Homebuyers offered smartphone identity-verification

Written by Sam Trendall on 16 March 2021 in News
News

HM Land Registry launches new standard

Credit: Joe Giddens/PA

Homebuyers will soon be able to use their smartphone to prove their identity remotely, after the publication of a new standard by HM Land Registry.

The document provides a framework for legal and property professionals to use near-field communication technology to verify the identity of buyers. NFC, which is featured in all modern phones, enables devices to read the chips included in passports.

HM Land Registry claimed that the ability for residential and commercial property buyers to prove their identity remotely will be both more convenient and more secure. 

Deputy chief land registrar Mike Harlow said: “This new standard for digital biometric identity checking marks an exciting milestone towards a truly digital conveyancing process. In a challenging year, we set up a cross-industry forum to support our conveyancing colleagues. First, we brought in electronic signatures to remove any need for paper in conveyancing. Now through this same collaboration we are able to bring a new digital identity standard to reduce the risk of fraud and make transactions a more digital, easier and faster experience.”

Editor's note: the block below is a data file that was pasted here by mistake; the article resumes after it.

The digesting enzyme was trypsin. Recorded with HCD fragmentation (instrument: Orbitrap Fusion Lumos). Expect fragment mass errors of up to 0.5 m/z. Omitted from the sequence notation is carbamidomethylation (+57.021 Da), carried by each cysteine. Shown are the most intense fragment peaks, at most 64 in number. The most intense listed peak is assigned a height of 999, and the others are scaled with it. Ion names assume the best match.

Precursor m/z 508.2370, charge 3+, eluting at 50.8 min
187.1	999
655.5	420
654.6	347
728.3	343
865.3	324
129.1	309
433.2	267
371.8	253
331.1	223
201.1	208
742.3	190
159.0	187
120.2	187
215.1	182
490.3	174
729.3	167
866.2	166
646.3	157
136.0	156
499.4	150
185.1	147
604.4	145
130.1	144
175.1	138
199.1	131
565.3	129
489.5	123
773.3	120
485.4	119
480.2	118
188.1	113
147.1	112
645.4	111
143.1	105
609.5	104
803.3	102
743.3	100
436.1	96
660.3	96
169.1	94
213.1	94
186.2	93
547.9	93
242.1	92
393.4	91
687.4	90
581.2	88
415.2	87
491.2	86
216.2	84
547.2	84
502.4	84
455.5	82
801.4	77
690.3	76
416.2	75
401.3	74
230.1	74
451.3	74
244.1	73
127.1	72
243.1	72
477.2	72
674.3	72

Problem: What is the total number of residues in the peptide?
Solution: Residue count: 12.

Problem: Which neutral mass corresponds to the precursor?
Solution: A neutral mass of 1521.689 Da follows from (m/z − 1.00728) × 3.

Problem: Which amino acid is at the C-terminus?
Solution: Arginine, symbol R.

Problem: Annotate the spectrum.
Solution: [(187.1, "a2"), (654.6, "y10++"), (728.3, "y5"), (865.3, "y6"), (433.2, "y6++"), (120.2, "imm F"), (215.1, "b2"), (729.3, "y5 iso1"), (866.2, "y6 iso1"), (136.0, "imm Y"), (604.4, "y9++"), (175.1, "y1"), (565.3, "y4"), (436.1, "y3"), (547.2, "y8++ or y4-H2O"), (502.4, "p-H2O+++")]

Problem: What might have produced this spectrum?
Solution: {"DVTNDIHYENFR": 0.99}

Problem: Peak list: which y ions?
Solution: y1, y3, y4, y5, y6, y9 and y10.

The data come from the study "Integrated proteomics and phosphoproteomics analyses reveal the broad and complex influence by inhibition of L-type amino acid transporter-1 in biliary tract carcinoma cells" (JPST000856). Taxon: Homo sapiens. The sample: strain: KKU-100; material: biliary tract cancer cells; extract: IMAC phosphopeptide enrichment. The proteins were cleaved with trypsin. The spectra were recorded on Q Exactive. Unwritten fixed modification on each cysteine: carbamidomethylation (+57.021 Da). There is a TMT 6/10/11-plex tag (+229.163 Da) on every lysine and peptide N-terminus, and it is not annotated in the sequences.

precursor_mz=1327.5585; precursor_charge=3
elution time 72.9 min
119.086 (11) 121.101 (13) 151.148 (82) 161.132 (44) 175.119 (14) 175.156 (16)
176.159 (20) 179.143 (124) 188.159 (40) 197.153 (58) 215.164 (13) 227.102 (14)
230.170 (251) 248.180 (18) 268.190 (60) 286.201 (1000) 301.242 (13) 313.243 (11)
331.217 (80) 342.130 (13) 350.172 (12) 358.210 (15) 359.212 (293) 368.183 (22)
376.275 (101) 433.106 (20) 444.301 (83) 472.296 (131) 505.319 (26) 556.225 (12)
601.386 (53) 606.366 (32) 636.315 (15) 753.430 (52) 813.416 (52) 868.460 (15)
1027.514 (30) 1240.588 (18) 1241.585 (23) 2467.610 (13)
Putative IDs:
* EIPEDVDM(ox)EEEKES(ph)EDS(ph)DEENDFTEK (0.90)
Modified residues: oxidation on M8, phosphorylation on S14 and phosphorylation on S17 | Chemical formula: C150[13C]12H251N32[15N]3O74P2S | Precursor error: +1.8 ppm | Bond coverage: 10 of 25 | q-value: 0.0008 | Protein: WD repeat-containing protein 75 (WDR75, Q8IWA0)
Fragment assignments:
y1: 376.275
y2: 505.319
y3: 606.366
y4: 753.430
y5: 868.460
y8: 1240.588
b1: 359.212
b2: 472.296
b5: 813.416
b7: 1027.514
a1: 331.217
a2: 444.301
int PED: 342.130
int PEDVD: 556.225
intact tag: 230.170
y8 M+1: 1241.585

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HM Land Registry said that it hoped the release of the standard will prompt tech firms “to develop a range of secure and convenient options to support conveyancers better”.

The department added that it “will continue to develop and tailor the standard by widening the scope to incorporate different legal entities”. It will also “explore the availability of more enhanced digital means of obtaining evidence to link the party to the transaction with the particular property”.

In doing so it will work closely with the Department for Digital, Culture, Media and Sport, which is currently working on the development of a digital identity framework that the government intends to be used throughout the economy.

Adoption of the homebuying standard by conveyancers is optional, and firms will not face any recourse if and when clients are found to have lied about their identity.

 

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Sam Trendall is editor of PublicTechnology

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